Airlines have reportedly asked for an additional $32bn in new bailout money to weather the Coronavirus crisis, but it’s time for the US taxpayer to say “tough luck.”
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Previous COVID-19 Bailout
The US Government included a more than $25bn bailout for US carriers assuming they adhered to maintaining their employees and avoid mass layoffs until at least September. The bailout was also not a true bailout in the sense that the money was both conditional and included some of the funds distributed as loans.
The financial support was in connection with a $2.2 trillion emergency support package from the US Government to businesses.
I argued for a bailout for the carriers initially to protect jobs because it’s cheaper to pay workers not to work for a limited time and keep them ready for a travel ramp-up than put them all out of work indefinitely. I am happy to revise a previous opinion when I find new information or a reason to alter it. However, in this case, there were simply too many unknowns and I still feel that was the right direction at the time.
The Airlines Need More Money
The carriers originally asked for more than $50bn in support from the government but were granted half of that amount. Still, carriers are asking for a further $32bn. While not reported to have come up in discussions at the White House this week with Vice President Pence, it’s sure to have been discussed in the hallways while the heads of the carriers were in Washington.
Many carriers have found support through funding from creditors, mortgaging their loyalty programs, and handing out generous retirement packages for those who choose to end their careers with their carrier.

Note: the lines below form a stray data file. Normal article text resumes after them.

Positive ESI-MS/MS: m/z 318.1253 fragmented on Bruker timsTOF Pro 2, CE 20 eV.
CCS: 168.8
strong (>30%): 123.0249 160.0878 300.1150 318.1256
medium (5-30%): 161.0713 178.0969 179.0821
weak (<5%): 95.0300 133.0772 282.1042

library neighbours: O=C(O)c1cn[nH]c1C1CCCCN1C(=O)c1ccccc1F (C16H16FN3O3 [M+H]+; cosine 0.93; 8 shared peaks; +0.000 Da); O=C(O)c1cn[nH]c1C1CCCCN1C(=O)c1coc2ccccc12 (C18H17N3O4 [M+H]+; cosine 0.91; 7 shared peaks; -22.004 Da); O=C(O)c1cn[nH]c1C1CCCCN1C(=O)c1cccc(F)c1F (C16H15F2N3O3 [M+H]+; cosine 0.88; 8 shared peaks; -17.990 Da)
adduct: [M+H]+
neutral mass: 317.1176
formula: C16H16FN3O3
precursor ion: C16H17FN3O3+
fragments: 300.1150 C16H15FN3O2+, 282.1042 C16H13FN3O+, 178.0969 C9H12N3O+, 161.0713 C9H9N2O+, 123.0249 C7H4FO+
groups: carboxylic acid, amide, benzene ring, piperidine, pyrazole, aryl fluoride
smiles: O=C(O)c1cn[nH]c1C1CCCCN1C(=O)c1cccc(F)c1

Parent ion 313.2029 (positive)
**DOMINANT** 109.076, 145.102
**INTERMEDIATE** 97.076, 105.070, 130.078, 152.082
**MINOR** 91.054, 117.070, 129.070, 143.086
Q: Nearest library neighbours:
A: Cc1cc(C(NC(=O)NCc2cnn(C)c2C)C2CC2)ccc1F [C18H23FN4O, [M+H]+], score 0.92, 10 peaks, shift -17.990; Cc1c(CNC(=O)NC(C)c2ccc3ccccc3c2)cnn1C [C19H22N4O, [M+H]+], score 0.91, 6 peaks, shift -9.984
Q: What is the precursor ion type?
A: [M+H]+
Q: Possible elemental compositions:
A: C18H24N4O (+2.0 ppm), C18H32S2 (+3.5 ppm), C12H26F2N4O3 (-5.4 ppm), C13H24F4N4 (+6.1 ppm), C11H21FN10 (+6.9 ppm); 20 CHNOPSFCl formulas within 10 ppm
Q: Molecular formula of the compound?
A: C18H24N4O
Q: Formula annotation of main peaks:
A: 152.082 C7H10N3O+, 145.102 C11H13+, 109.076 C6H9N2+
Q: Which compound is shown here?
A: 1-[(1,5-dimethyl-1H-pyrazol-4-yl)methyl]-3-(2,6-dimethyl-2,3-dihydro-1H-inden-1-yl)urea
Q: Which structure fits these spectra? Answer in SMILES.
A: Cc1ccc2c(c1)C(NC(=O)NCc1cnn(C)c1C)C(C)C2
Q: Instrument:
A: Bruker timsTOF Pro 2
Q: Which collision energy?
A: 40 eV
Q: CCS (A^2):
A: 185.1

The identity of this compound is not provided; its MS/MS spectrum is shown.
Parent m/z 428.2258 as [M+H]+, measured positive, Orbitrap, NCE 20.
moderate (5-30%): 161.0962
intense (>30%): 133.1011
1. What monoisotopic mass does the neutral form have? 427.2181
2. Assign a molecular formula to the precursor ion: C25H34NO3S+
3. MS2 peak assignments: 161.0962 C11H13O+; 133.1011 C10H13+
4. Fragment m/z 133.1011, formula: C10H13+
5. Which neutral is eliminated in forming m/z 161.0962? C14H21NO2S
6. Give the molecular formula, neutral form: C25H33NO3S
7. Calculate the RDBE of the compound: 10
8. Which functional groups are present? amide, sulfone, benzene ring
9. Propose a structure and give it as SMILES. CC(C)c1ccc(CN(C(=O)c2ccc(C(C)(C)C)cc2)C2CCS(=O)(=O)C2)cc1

But it’s still not enough.
This Isn’t The Taxpayer’s Responsibility
The argument in previous posts was that the airlines should be bailed out to avoid massive layoffs and the potential for carriers to enter a bankruptcy they could not exit. The expense on the taxpayer and, ultimately, the economy as a whole would have been far greater than applying a temporary – though massive – bandaid to help them weather the coronavirus crisis.
However, these businesses are not owned by the taxpayer. While the government initially caused some of the pain airlines felt by restricting international routes heading into the busy summer season, other governments did as well. That’s a global issue and not one that the government is responsible for creating, nor the people who support it.
The taxpayer has been generous despite being slapped in the face by the carriers. Just weeks after the bailouts were agreed in which job loss would not occur through at least September, some CEOs stated those job losses would now come in October. That wasn’t the intent of the funding. The intent was to provide an extraordinary temporary relief to overcome a temporary problem and allow airlines to resume normal activity following its expiry. The taxpayers did that.
Airlines have secured funding from their banking partners, sold assets, and mortgaged some of their loyalty programs. There are still other options. Airlines did not fully extend themselves, and American Airlines already said they believe the carrier will no longer be burning cash by the end of the year. United valued MileagePlus at more than $15bn but mortgaged just $5bn of the program. American acquired a valuation of $31bn for its Advantage program but hasn’t mortgaged any of it.
They could merge, they could liquidate seats on routes they are still flying, they could sell miles for less than they already are – they have options.
Airlines are businesses like any other. The carriers were more fortunate than some businesses that didn’t receive the same generous package and have fewer options to leverage with financial institutions. It’s simply not the taxpayer’s responsibility to insure a profitable business due to a pandemic outside of anyone’s control.
What do you think? Should the taxpayer pick up the tab again? Do airlines need more bailouts?